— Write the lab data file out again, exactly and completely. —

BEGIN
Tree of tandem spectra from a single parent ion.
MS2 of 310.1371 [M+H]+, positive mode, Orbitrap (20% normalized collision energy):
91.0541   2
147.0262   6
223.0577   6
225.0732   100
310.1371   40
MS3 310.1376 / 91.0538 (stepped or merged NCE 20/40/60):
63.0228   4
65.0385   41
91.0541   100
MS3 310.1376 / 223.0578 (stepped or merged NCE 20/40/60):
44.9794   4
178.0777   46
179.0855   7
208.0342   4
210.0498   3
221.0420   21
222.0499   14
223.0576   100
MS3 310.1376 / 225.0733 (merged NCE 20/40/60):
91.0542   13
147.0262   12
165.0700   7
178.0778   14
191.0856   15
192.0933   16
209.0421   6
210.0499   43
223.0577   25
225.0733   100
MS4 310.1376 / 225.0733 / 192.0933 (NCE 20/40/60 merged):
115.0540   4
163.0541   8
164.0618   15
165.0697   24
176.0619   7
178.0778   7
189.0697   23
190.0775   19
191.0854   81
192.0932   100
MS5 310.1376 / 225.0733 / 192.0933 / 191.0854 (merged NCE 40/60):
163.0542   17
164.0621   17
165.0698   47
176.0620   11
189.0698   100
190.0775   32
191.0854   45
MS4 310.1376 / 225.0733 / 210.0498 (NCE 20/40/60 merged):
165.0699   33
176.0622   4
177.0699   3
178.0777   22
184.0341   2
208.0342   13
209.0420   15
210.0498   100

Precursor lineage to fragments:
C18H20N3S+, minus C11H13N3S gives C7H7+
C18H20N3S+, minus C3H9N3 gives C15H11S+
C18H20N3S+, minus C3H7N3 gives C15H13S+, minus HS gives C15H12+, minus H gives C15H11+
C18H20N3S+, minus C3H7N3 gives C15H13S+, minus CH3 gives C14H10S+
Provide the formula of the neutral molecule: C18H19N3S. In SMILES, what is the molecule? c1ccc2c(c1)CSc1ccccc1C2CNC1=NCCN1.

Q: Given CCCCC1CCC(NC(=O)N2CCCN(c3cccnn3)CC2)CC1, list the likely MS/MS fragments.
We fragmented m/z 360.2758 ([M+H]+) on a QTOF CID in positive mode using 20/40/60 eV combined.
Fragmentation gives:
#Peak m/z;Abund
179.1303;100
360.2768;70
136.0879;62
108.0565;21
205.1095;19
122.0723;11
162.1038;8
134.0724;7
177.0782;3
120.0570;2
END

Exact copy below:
Tree of tandem spectra from a single parent ion.
MS2 of 310.1371 [M+H]+, positive mode, Orbitrap (20% normalized collision energy):
91.0541   2
147.0262   6
223.0577   6
225.0732   100
310.1371   40
MS3 310.1376 / 91.0538 (stepped or merged NCE 20/40/60):
63.0228   4
65.0385   41
91.0541   100
MS3 310.1376 / 223.0578 (stepped or merged NCE 20/40/60):
44.9794   4
178.0777   46
179.0855   7
208.0342   4
210.0498   3
221.0420   21
222.0499   14
223.0576   100
MS3 310.1376 / 225.0733 (merged NCE 20/40/60):
91.0542   13
147.0262   12
165.0700   7
178.0778   14
191.0856   15
192.0933   16
209.0421   6
210.0499   43
223.0577   25
225.0733   100
MS4 310.1376 / 225.0733 / 192.0933 (NCE 20/40/60 merged):
115.0540   4
163.0541   8
164.0618   15
165.0697   24
176.0619   7
178.0778   7
189.0697   23
190.0775   19
191.0854   81
192.0932   100
MS5 310.1376 / 225.0733 / 192.0933 / 191.0854 (merged NCE 40/60):
163.0542   17
164.0621   17
165.0698   47
176.0620   11
189.0698   100
190.0775   32
191.0854   45
MS4 310.1376 / 225.0733 / 210.0498 (NCE 20/40/60 merged):
165.0699   33
176.0622   4
177.0699   3
178.0777   22
184.0341   2
208.0342   13
209.0420   15
210.0498   100

Precursor lineage to fragments:
C18H20N3S+, minus C11H13N3S gives C7H7+
C18H20N3S+, minus C3H9N3 gives C15H11S+
C18H20N3S+, minus C3H7N3 gives C15H13S+, minus HS gives C15H12+, minus H gives C15H11+
C18H20N3S+, minus C3H7N3 gives C15H13S+, minus CH3 gives C14H10S+
Provide the formula of the neutral molecule: C18H19N3S. In SMILES, what is the molecule? c1ccc2c(c1)CSc1ccccc1C2CNC1=NCCN1.

Q: Given CCCCC1CCC(NC(=O)N2CCCN(c3cccnn3)CC2)CC1, list the likely MS/MS fragments.
We fragmented m/z 360.2758 ([M+H]+) on a QTOF CID in positive mode using 20/40/60 eV combined.
Fragmentation gives:
#Peak m/z;Abund
179.1303;100
360.2768;70
136.0879;62
108.0565;21
205.1095;19
122.0723;11
162.1038;8
134.0724;7
177.0782;3
120.0570;2